If Get Out established Jordan Peele as an accomplished ironist, and Us marked the blossoming of his visual storytelling, then Nope is a marriage and expansion of both. It’s the type of grand, idiosyncratic blockbuster largely extinct in today’s production market. Peele leans into digressions, packing a tangent-friendly narrative with expansive setpieces. Unfolding against sprawling Californian backdrops (often shot, confoundingly, day-for-night), Peele mixes pastiches into a horror-western cocktail. Yet in a movie about a quasi-suicidal compulsion to make everything visible, Peele leans into restraint. He masters visual synecdoche, dwelling on haunting details and avoiding the big picture of cataclysmic events. The images are unforgettable: a bloodied key lodged in a horse’s body, screeching faces slithered through the claustrophobic tunnels of an alien digestive system, an inflated mascot drifting through the clouds next to an unraveling, amorphous extraterrestrial, etc. If these weren’t enough, the movie climaxes as a bombastic Moby-Dick riff featuring a hand-cranked IMAX camera. It’s a dense and uncompromising crowd-pleaser from a filmmaker who keeps pushing himself further.
The Novelist’s Film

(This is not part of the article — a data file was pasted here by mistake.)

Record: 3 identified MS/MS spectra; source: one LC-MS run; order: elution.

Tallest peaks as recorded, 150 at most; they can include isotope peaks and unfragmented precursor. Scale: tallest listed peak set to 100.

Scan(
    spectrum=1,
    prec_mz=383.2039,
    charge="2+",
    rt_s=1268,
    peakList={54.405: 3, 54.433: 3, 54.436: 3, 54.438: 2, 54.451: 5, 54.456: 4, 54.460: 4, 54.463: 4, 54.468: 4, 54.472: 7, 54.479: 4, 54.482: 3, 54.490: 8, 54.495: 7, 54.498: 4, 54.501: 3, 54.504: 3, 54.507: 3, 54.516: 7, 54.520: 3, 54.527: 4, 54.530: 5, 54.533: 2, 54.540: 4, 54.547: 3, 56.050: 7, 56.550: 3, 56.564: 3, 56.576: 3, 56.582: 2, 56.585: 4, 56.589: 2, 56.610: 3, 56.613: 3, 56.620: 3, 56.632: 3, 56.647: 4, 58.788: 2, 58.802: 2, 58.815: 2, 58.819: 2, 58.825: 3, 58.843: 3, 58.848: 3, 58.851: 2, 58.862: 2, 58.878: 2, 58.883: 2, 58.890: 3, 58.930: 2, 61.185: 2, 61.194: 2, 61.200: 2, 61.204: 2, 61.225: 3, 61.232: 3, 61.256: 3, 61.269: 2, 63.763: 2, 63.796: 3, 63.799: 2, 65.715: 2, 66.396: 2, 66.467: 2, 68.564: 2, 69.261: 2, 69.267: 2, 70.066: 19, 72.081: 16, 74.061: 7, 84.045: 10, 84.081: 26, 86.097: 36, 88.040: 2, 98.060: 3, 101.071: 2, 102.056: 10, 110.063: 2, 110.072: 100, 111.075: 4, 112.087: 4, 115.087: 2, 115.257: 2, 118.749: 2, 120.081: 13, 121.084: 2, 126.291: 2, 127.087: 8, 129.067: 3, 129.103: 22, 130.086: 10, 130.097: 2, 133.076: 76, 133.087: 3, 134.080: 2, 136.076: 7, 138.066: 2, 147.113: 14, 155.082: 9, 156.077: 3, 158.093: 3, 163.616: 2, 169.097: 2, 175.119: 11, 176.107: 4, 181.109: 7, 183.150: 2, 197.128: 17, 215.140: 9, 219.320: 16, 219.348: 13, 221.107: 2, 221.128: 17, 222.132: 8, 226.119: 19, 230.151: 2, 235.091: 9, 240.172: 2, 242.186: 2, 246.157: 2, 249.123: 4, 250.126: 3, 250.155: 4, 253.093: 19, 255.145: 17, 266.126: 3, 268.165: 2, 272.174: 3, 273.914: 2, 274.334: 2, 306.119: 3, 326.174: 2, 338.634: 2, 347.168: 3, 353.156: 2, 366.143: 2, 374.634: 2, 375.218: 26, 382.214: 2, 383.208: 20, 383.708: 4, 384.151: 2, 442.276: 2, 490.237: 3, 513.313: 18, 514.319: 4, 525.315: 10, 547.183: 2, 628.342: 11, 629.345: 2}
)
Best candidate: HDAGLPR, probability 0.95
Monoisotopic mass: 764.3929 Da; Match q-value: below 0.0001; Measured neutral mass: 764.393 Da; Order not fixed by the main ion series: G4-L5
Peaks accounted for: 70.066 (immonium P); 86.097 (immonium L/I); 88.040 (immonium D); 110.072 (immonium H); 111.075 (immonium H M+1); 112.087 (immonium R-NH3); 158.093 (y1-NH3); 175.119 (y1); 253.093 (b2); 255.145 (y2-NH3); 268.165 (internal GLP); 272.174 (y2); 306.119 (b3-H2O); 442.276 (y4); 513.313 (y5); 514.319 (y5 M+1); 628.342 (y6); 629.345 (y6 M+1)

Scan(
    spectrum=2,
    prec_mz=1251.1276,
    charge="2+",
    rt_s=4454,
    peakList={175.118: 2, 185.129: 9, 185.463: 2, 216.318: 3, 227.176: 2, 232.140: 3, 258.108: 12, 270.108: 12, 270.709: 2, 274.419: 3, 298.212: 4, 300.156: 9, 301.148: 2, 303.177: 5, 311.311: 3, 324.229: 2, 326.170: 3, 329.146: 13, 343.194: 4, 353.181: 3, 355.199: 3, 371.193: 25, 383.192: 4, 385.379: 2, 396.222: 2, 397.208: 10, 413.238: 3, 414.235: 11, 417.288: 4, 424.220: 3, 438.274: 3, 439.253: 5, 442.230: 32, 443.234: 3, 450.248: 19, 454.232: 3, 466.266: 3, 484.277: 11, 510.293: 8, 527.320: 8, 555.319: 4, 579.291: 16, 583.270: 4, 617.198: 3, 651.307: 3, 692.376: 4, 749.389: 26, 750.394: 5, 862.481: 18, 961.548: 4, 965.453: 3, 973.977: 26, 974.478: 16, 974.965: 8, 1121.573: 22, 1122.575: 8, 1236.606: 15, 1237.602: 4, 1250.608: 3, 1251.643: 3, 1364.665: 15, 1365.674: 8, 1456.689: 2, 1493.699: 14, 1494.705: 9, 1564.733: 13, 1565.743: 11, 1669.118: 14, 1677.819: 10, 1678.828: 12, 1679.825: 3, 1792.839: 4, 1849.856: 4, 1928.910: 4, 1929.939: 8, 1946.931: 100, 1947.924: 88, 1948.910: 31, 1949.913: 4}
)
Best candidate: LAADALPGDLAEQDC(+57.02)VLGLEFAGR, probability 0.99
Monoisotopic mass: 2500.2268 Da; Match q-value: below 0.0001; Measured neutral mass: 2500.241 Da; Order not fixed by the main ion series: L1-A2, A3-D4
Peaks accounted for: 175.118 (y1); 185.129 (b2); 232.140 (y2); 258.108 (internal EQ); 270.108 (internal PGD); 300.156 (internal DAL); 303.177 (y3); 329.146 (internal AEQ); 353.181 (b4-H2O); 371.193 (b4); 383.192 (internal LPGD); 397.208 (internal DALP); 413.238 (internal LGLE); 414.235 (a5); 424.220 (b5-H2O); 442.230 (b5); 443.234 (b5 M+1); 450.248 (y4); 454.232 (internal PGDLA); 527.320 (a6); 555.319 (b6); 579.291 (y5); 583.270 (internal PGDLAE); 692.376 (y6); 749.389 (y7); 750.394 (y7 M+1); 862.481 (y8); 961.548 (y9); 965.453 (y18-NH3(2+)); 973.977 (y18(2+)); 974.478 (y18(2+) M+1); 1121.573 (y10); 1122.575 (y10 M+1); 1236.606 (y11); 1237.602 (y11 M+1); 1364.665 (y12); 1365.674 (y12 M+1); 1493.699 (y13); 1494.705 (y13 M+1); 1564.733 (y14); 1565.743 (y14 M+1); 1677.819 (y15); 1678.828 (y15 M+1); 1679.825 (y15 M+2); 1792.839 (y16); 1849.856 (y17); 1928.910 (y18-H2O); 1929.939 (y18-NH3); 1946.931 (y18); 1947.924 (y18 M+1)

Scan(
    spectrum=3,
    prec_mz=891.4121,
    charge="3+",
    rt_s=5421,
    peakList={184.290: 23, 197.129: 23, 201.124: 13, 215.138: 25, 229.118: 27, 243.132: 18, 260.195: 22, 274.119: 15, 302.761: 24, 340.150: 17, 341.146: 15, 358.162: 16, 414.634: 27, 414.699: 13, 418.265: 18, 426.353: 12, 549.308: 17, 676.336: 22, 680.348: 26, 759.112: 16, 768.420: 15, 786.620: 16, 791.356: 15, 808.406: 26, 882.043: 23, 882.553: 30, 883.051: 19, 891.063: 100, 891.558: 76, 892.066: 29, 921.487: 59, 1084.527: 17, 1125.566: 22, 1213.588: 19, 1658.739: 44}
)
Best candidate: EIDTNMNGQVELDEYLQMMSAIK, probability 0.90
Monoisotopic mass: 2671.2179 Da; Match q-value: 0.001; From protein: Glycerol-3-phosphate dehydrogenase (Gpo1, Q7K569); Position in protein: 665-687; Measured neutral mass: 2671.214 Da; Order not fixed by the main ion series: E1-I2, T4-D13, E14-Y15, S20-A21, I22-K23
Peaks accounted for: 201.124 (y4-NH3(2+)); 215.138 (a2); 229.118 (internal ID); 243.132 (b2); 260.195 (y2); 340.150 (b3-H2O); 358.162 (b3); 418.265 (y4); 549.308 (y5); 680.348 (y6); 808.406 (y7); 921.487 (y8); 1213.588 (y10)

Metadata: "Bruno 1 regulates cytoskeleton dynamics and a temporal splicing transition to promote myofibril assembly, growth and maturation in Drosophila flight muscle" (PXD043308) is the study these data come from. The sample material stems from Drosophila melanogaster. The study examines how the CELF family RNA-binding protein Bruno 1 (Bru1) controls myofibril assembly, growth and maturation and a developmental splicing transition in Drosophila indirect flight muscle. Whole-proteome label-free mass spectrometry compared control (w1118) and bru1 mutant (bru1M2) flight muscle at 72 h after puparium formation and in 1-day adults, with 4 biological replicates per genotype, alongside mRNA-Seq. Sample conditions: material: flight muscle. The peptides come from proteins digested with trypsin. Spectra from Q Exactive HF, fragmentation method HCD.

Ungenerous critics often describe Hong Sang-soo’s filmography as ceaseless rehashes of the same movie: laidback and static, soju-drenched dialogues performed by a regular troop of actors. This isn’t entirely false, but it is reductive. While there are no complete stylistic overhauls between movies, Hong’s filmography is fascinating for its quiet ruptures of his familiar form. In The Novelist’s Film (one of Hong’s three(!) movies this year), an aging writer (Lee Hye-young) arbitrarily decides to make a movie. She flirts with reinvention deep into her career. The story builds towards a finale which reveals the realization of her project. Hong films her movie as a kinetic and orchestral passage, totally incongruous with his signature aesthetics. Like his protagonist, Hong embraces something new. This moment feels so revelatory because it stems from such an aesthetically consistent artist. The Novelist’s Film is an oddly hopeful detour from Hong, whose work once seemed fundamentally cynical and curmudgeonly. Here, he embraces a need for openness (open to art, open to other people). It’s a movie about approaching change with open arms.